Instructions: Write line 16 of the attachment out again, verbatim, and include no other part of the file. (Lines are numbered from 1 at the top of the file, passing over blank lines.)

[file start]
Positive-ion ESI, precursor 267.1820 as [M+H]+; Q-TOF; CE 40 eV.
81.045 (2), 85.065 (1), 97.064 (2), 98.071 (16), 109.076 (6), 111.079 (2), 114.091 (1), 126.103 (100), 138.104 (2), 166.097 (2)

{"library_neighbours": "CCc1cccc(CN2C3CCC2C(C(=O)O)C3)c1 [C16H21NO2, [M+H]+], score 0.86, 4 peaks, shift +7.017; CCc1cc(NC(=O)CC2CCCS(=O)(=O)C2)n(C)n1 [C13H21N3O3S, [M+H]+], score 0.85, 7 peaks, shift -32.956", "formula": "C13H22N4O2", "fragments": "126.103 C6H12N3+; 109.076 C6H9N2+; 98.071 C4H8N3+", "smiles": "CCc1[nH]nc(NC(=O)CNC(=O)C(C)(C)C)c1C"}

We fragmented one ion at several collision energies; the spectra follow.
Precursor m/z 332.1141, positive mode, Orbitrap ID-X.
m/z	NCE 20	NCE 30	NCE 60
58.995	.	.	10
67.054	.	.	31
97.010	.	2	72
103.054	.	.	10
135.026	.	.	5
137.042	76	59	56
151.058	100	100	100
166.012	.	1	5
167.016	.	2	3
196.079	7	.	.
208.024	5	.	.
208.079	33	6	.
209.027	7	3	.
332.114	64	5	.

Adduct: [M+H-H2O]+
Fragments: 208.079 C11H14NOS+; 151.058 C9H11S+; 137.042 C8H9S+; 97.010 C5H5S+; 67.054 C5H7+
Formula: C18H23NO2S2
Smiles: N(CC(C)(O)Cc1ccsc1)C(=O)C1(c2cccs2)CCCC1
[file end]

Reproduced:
196.079	7	.	.